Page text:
Paul’s sister, Claire, gives us this fine and warm view of him.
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Paul deArmond, Republican-at-Large
February 24, 1953 to April 20, 2013
Paul deArmond was always up to something. He came by it honestly. Our parents instilled a love of democracy, a passion for information, a recognition of the role history, a sense of civic responsibility and the public good. Yet all this was just so much talk unless it was backed up by action. Fred and Kathryn deArmond set a good example. Dad’s activism in response to the John Birch Society’s presence in our 1960’s suburban development earned him front-page treatment in the Seattle Times as “a Moscow directed agent.” A lawsuit brought a retraction.
For as long as I can remember, Paul was a devotee of science, reading, pirates, cats, corn, the Medieval world, Rocky and Bullwinkle, science fiction and Sherlock Holmes. His first motorcycle arrived when he was 16 and he had motorcycles all his life. He was most proud of his Norton Commando. Even now, an electric scooter sits in his basement. Nikola Tesla was a hero. A Tesla coil was often running in his living room and later, when he moved to the York neighborhood, it was in the basement. He was instantly fascinated by computers and had a Radio Shack TRS 80 as soon as they became available. Computers rendered his lifelong interest in, and application of, statistical analysis more accessible. The Internet and Web enabled connections and information access that fueled his research, writing and activism, Netwar captured and held his attention. Always fascinated with technology, he avidly supported Bellingham’s hacker space movement.
Paul loved the movies. Working with his father’s independent documentary film production companies, Paul was a cast and crew member from an early age and later worked as a film editor. He was an avid and informed movie fan as well as a skilled photographer. His Fairhaven College degree project joined mathematics and film making with a video of fractal studies. A still from that video hung in his study.
Embracing the 1960s, he began giving light shows in 1966 with his lightshow company, Alternating Realities, using projectors he built. Bellingham got a taste of his artistry during the July 6, 2007 Art Walk with his lightshow, Museum of the Sixties, celebrating the fortieth anniversary of the Summer of Love with light and music. One set of his basement shelves is filled with light show equipment. Even now, stained glass for new color wheels sits in boxes waiting to spring to psychedelic life.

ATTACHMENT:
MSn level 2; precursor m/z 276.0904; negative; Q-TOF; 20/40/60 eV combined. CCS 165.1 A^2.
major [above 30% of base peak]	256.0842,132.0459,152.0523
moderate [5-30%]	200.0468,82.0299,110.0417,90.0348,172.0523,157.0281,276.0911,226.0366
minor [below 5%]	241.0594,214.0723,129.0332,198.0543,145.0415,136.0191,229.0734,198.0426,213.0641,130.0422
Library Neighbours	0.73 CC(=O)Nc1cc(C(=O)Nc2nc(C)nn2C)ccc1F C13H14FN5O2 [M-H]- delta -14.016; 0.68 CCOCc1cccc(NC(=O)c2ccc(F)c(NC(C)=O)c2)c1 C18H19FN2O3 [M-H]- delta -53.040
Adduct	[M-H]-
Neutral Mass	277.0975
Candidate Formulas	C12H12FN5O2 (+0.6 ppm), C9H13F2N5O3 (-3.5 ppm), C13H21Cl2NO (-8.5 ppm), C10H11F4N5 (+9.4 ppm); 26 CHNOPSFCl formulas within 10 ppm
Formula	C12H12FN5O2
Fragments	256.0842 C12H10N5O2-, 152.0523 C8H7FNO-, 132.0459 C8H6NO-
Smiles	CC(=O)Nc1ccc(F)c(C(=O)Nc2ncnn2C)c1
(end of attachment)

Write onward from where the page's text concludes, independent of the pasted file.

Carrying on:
Paul was a craft and tradesman—a tile layer par excellence, carpenter, mechanic, welder, plumber, electrician, calligrapher, brewer of beer, candy maker, builder of cider presses and apple grinders. He hoped to build a forge in his garage. An incomparable mixologist, his cocktails were a frequent treat. With a wonderful eye for the aesthetic, he could suggest the placement of a tree in the landscape, a picture on a wall and have it exactly right. Devotee of the Samurai Way, student of Musashi’s The Book of Five Rings, he folded origami cranes to get his strength back after the first round of chemotherapy in 2012.
His research and public activism started with a run for Bellingham City Council in 1989. For more than 30 years his attention was captured by the Wise Use, county secession, posse comitatus, sovereign citizens, militias, anti-Indian movement, Christian Identity and Patriot movement, anti-Pro-Choice movement, domestic terrorism, racism, the Iraq wars, support for democracy, treaty rights and the public good. His groundbreaking analyses of the Oklahoma City bombing, Wise Use in northern Puget Sound, the Seattle WTO Protests, county succession movements and gun rights as a business opportunity are significant contributions he made to the body of research and analysis surrounding these issues. The work of Luther Gerlach informed his understanding of movements and networks. He gave his time, energy, intellect and passion to support democracy through research, informed discourse and activism. Fearless and tireless, he was instrumental in building and maintaining a national network of pro-democracy researchers and activists. He founded the Public Good website still in operation today in defense of democracy. Paul was always ready to knowledgeably refute the use of the public arena as stage for racism, theft, murder, assault, greed, and the denial of equal rights. He cherished his 2001 Whatcom County Human Rights Task Force award. Most recently, the Occupy and Anonymous movements held his attention.
In November 2002, Paul published a pamphlet reprinting what he considered, “the timeless essay on war, freedom and democracy”—Eleven Propositions about Justice, Consent and Guilt by Scott Buchanan, 1962. Paul’s introduction concludes with the following paragraph:
“The reader should be warned that full acceptance of the ideas presented here will require action. The full expression of a life of liberty demands asserting those liberties, even at considerable risk and sacrifice. This is what Benjamin Franklin meant when asked what form of government was being created at the Constitutional Convention. He told the citizens, ‘It is a republic, if you can keep it.’”
Please join Paul’s friends and family for a gathering in the garden at Nelson’s Market at the corner of Humboldt and Potter on Saturday, May 11, 6 - 9 pm. Beverages, hamburgers and garden burgers provided. Appetizers, side dishes and desserts are welcome. Rain will not cause cancellation.
In grateful and loving memory